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City Spends $3.2M to Replace 3,600 Sandy-Damaged Trees in Brooklyn

 Thousands of trees will be removed and replaced by the city in the coming months, according to the Parks Department.
Thousands of trees will be removed and replaced by the city in the coming months, according to the Parks Department.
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DNAinfo/Nikhita Venugopal

RED HOOK — The city is spending $3.2 million to remove and replace 3,600 Brooklyn trees still suffering the lasting effects of Hurricane Sandy.

The deadly storm damaged thousands of trees after leaving them inundated with saltwater, according to the city’s Department of Parks and Recreation.     

Tree removal began last fall and is expected to continue until October of this year, Jamey Hewitt, the agency’s Brooklyn deputy chief of operations, said at a public meeting in Red Hook Wednesday.

Every tree that’s removed will be replaced. New saplings should be planted by late 2016, he said.

The Parks Department is also exploring whether stress on trees resulting from saltwater damage has left them vulnerable to other infectious agents.

A fungal growth has been found in London Plane trees in Brooklyn within the last six months and the city agency is investigating if the spores are from the fungus Splanchononema platani, which is a possible cause a harmful disease known as "Massaria."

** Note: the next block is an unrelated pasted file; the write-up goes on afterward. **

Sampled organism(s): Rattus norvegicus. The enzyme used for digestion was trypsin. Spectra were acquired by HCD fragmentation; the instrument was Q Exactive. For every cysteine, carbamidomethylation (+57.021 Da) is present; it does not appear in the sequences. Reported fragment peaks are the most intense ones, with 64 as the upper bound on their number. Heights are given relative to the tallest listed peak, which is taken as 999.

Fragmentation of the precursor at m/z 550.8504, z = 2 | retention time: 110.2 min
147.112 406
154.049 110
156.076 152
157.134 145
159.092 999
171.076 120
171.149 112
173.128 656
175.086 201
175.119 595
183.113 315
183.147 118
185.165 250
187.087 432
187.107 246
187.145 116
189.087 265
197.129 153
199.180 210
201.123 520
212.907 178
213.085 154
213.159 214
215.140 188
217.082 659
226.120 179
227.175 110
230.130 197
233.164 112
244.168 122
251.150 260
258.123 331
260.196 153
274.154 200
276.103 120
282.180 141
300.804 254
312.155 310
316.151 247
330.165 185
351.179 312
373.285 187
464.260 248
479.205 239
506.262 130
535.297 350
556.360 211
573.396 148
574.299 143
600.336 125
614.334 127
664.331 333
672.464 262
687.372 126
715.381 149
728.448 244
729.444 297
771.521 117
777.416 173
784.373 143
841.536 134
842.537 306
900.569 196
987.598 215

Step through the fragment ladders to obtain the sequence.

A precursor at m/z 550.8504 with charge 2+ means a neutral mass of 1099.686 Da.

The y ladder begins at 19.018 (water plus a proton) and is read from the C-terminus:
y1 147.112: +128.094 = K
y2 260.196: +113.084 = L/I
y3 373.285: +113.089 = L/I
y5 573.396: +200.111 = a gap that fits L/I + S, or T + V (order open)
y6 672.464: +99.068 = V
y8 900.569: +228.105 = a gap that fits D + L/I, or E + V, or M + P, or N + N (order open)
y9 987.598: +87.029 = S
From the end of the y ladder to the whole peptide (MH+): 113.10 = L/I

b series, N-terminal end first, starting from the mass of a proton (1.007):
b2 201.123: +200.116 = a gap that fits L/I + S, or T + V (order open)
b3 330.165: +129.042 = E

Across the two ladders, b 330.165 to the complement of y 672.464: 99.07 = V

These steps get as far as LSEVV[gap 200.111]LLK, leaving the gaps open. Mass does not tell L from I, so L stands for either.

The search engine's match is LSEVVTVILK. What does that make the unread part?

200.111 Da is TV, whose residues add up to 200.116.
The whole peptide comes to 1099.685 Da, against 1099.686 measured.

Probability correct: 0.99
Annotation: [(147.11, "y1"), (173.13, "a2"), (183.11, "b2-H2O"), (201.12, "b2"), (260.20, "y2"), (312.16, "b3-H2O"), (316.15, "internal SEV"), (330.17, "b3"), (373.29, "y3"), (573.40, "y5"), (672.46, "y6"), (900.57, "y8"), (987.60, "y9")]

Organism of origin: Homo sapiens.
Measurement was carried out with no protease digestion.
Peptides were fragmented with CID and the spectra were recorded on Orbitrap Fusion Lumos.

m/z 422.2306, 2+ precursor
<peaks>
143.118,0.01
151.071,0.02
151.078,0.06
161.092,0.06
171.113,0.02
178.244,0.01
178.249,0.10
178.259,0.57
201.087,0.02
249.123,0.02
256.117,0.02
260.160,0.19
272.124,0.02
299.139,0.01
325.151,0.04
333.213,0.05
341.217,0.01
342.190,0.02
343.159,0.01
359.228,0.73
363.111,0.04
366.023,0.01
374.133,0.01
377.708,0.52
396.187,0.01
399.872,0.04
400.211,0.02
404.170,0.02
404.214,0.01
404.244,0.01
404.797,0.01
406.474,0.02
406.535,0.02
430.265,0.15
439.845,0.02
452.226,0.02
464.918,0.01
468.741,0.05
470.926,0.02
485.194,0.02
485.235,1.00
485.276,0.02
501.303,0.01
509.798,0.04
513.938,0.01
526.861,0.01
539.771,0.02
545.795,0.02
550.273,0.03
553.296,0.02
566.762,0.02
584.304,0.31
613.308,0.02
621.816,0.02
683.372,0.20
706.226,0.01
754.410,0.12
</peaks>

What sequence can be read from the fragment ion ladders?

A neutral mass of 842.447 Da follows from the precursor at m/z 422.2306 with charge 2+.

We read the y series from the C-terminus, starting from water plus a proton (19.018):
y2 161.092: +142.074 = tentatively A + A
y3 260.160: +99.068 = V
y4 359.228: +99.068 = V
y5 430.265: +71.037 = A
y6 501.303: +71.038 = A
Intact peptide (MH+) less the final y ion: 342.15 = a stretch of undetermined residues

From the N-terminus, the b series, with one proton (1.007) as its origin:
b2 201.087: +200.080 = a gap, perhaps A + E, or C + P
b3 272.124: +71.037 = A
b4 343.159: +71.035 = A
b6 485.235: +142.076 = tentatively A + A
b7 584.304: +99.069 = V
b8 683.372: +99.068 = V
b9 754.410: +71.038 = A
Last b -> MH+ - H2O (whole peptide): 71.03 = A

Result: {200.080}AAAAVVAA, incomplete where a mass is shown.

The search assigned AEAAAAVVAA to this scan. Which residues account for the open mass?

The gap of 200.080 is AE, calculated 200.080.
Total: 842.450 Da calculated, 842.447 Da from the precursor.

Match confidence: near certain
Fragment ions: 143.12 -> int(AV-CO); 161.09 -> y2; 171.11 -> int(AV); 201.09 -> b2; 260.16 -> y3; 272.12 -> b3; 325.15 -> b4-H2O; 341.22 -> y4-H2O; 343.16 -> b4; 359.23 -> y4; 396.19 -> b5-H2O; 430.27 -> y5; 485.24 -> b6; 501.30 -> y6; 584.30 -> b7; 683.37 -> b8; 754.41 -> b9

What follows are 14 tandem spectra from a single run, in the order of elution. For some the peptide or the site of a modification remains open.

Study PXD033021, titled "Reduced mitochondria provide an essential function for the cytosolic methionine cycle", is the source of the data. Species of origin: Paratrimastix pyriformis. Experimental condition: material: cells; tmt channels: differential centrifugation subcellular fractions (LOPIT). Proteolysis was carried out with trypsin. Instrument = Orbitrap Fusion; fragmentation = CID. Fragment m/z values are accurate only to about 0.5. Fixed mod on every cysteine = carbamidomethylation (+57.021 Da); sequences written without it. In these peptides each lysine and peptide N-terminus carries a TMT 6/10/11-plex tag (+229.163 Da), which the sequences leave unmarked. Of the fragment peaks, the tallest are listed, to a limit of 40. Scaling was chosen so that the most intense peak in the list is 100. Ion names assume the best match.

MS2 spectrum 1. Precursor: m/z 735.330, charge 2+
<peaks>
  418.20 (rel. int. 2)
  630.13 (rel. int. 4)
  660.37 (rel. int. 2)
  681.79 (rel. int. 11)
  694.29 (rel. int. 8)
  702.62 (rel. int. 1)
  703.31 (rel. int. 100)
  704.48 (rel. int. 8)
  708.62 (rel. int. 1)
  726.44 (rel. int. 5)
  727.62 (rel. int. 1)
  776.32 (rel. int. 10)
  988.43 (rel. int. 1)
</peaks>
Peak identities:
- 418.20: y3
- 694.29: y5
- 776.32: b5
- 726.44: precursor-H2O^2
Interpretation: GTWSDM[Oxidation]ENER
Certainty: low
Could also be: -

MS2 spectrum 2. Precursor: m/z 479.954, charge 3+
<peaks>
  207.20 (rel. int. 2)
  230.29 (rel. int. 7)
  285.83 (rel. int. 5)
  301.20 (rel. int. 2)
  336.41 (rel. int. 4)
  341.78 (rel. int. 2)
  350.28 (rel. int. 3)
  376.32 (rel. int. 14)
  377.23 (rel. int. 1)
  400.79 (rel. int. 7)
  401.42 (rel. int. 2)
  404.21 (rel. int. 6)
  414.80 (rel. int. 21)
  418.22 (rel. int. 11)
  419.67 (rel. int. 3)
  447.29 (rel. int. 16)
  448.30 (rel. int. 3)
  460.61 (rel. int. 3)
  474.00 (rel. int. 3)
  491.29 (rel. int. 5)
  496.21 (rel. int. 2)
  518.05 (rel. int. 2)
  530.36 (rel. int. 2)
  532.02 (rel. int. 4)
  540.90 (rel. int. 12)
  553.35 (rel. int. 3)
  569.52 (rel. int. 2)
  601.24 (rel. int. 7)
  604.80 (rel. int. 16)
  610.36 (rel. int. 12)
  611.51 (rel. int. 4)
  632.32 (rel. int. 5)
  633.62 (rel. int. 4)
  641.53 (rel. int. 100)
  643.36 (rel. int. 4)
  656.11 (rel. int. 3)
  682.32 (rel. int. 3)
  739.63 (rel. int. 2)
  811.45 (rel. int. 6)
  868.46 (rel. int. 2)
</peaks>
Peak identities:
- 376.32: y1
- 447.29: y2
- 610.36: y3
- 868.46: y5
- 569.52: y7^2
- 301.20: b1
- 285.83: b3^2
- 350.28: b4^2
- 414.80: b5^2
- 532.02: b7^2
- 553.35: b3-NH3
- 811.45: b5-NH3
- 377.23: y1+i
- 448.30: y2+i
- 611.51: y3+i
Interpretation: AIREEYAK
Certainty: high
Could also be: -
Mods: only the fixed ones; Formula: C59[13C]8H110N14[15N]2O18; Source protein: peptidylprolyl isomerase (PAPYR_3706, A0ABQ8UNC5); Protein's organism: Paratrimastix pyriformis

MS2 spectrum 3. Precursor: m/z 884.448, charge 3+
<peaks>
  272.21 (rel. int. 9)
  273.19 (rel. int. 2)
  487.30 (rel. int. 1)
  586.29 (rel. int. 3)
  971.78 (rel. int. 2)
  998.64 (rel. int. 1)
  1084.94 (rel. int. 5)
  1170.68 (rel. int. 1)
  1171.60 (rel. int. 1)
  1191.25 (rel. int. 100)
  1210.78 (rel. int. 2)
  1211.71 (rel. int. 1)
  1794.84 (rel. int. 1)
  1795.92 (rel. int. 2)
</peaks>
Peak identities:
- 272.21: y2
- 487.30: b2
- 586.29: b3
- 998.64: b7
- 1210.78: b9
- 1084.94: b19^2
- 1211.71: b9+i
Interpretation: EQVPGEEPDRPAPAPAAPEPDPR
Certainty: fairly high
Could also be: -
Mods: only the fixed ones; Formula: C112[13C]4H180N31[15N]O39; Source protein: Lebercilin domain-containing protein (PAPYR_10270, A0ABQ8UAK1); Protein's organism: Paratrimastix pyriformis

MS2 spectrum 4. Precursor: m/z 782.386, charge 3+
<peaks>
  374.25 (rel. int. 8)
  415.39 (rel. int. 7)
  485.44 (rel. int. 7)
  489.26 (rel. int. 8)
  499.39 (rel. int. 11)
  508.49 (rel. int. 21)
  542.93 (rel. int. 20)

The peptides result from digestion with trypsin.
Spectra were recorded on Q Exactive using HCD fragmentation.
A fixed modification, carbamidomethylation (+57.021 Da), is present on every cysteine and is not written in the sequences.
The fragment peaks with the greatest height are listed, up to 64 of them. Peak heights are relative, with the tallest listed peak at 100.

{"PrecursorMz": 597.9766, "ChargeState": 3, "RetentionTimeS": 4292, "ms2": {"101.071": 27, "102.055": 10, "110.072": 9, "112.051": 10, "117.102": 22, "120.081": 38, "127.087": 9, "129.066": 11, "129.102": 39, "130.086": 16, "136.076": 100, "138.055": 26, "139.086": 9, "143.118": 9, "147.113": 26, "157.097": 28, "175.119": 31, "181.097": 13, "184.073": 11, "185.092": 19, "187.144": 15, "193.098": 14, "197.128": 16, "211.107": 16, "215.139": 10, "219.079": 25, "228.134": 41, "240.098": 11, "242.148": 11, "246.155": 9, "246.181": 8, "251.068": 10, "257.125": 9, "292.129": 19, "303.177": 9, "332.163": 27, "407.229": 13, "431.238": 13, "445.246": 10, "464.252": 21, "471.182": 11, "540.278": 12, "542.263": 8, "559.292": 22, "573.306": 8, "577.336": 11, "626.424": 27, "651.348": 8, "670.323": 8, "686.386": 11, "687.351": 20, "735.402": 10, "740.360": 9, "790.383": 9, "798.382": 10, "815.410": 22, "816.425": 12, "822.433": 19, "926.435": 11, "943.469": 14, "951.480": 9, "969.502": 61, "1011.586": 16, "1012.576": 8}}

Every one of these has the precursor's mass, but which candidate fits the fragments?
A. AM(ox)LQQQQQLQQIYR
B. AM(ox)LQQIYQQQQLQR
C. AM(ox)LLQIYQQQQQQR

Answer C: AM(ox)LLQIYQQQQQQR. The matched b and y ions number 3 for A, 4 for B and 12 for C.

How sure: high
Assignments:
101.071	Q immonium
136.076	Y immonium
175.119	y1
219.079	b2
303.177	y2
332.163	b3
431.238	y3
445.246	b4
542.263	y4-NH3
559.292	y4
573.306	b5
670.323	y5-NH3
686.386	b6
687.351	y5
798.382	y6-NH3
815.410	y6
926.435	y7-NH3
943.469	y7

The city is looking into whether there is a correlation between salt damage and the fungus but that link has yet to be confirmed.

It was not immediately clear how many trees had been infected by the fungus.

“[It’s] just something we’re keeping an eye on,” Hewitt told DNAinfo New York.

The stress caused by saltwater damage could possibly leave trees more exposed to other disease-causing agents, said Bill Logan, founder of Urban Arborists, a company that specializes in plant and tree care.

“When a tree goes into decline, it becomes susceptible to all sorts of things,” he said, adding that on the other hand, the agents seeking a host plant might be repelled by the damage.

The fungus Splanchnonema platani has been previously recorded primarily in Europe, according to the United Kingdom’s Forestry Commission, which found that the fungal spores were associated with large lesions on trees.

The London Tree Officers Association released a report in 2013 saying that the fungus “appears to take advantage of branches predisposed by drought stress.”